Temperature regulation by evaporative cooling in a desert grasshopper

Lizanne Roxburgh, Berry Pinshow, Henry Prange

Research output: Contribution to journalArticlepeer-review


Conventional wisdom held that heat-stressed insects could not use evaporative cooling (EC) to keep body temperature (Tb) lower than ambient (T,) because their relatively large body surface area to volume ratios (s:v) would necessitate evaporating more water than they could afford To the contrary, it has been shown that species of cicada, grasshopper and beetle use EC and maintain Tb<T, for extended periods of time We examined EC in the desert-dwelling grasshopper, Calliptamus barbants. Male Calliptamus are significantly smaller than females (0.37 vs. 1.72 g), and we hypothesised that males would be less able to thermoregulate at high T, than females. We measured evaporative water loss in 12 male and 15 female Calliplamus at T.=23-50°C. Below 46°, Tk in both sexes remained close to T, however the relative rate of evaporation in males was 3 times greater than in females (2.82± 1.16 vs. 0.88±0 54 % body mass/h), which can be partially accounted for by scaling effects. When T,>46°C, both used EC to keep Tb<T, Mean maximum relative water loss rate was the same for males and females, i.e., 7.4 % body mass/hour and maximum Tb-T, was 2°C at T,=50°C The results do not support our hypothesis, namely within the range of T, examined, male Calliptamus maintained Tb as well as did the larger females.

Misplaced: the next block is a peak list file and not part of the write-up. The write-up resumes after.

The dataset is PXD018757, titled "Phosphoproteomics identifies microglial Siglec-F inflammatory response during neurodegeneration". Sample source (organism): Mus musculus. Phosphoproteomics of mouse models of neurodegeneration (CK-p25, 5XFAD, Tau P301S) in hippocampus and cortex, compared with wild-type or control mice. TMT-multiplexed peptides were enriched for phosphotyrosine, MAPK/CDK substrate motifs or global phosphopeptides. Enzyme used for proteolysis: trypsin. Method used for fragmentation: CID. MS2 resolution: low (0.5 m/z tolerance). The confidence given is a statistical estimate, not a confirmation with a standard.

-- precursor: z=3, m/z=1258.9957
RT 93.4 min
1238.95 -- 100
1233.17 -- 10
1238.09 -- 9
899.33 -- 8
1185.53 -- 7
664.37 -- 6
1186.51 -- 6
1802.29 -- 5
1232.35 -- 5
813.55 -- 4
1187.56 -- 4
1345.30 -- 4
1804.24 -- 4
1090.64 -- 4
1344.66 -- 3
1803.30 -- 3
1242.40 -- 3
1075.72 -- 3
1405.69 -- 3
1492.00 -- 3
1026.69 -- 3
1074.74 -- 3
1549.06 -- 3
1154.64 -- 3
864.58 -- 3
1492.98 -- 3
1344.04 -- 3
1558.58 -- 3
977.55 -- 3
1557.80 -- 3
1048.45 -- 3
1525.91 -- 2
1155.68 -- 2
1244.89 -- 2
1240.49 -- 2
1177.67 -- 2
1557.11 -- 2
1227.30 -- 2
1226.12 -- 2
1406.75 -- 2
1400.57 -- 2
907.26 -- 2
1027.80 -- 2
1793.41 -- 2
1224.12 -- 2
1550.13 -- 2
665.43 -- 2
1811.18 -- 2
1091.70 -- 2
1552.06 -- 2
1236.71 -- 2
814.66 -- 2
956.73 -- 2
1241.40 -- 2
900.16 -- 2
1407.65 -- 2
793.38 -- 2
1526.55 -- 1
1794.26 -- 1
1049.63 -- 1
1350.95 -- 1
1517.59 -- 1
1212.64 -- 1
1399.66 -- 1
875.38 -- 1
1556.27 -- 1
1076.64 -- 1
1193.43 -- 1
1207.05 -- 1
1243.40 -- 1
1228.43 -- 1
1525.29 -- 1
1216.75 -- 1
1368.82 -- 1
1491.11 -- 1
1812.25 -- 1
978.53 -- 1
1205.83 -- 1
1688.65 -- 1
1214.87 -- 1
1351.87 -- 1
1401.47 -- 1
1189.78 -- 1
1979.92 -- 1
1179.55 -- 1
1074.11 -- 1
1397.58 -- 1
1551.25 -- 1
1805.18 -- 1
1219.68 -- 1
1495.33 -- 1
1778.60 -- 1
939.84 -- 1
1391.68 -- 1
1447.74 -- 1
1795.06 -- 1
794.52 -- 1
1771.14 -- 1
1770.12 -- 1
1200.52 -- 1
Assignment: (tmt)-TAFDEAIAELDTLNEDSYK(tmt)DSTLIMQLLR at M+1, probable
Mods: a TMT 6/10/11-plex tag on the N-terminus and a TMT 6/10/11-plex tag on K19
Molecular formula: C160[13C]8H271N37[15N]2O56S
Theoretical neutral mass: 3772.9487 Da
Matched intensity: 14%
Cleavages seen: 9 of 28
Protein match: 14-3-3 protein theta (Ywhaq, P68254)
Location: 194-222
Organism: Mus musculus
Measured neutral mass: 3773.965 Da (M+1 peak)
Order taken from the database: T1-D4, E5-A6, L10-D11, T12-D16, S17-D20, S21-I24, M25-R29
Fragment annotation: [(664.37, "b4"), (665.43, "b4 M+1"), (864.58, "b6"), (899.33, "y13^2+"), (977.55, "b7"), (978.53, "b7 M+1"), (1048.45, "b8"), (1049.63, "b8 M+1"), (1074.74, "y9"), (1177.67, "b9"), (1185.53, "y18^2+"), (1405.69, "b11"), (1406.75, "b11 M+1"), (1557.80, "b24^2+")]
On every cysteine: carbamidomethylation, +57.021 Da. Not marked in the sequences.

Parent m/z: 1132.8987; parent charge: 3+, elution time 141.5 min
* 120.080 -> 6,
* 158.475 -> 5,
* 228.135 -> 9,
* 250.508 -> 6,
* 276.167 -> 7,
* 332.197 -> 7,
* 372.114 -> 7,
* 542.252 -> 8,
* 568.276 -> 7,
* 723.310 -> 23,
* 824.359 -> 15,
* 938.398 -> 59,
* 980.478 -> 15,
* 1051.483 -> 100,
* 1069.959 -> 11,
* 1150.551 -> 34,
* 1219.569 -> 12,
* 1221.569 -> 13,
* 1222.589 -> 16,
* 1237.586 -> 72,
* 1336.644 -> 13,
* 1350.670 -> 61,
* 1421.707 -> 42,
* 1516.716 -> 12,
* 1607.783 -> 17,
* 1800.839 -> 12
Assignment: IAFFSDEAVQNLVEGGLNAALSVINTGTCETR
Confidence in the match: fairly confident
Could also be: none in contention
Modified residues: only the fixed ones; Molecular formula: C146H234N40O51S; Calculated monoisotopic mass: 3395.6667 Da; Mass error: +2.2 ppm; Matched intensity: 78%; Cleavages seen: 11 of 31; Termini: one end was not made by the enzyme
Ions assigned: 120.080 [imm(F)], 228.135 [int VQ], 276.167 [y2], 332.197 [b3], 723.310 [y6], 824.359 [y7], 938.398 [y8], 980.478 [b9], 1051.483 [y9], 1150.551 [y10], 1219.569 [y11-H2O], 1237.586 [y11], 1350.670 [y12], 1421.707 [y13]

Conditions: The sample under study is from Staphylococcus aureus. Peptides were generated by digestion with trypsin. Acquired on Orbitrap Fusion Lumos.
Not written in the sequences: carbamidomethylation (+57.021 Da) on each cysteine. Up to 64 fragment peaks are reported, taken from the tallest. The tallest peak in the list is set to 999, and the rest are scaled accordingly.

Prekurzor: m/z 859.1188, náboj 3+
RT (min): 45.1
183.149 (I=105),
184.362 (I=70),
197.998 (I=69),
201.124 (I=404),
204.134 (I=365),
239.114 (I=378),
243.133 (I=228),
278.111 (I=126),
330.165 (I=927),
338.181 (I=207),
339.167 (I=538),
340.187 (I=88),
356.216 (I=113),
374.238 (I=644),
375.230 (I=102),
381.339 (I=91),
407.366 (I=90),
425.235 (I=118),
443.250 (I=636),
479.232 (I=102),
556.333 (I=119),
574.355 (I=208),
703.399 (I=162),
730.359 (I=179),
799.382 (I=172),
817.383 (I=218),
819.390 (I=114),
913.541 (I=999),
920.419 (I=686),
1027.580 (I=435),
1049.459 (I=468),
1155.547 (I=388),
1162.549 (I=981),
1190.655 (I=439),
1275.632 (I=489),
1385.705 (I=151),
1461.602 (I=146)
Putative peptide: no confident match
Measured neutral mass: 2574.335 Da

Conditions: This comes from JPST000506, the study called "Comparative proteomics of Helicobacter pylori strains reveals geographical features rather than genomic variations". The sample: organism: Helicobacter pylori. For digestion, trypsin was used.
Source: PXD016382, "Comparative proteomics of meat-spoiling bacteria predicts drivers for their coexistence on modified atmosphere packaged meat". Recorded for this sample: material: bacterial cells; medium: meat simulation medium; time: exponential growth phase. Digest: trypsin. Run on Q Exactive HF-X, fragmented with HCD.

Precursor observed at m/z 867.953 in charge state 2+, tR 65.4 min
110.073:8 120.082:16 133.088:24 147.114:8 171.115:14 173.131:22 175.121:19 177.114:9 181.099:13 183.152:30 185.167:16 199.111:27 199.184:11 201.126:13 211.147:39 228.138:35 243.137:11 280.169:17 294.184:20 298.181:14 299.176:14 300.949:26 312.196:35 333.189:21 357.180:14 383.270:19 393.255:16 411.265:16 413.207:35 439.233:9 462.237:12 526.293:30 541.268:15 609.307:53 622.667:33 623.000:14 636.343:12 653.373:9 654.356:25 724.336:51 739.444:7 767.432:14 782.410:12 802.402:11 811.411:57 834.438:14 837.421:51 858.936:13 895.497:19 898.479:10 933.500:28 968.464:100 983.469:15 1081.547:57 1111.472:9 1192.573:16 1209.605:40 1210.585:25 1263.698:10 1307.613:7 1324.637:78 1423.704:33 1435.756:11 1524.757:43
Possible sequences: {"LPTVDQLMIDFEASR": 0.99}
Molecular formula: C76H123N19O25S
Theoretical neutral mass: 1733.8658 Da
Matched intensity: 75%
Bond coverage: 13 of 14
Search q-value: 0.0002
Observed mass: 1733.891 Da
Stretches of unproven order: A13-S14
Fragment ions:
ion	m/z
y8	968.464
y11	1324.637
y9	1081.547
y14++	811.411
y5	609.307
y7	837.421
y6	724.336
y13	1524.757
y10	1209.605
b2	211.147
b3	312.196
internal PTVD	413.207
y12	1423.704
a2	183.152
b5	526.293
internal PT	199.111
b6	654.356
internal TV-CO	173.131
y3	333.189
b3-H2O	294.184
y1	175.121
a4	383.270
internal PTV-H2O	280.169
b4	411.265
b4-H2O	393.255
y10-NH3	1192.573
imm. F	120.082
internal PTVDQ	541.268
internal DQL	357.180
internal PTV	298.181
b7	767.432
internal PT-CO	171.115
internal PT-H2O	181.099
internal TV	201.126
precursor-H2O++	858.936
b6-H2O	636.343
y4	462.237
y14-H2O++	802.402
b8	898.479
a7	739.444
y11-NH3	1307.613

Original languageEnglish
Pages (from-to)A296
JournalFASEB Journal
Issue number3
StatePublished - 1 Dec 1996

ASJC Scopus subject areas

  • Biotechnology
  • Biochemistry
  • Molecular Biology
  • Genetics


Dive into the research topics of 'Temperature regulation by evaporative cooling in a desert grasshopper'. Together they form a unique fingerprint.

Cite this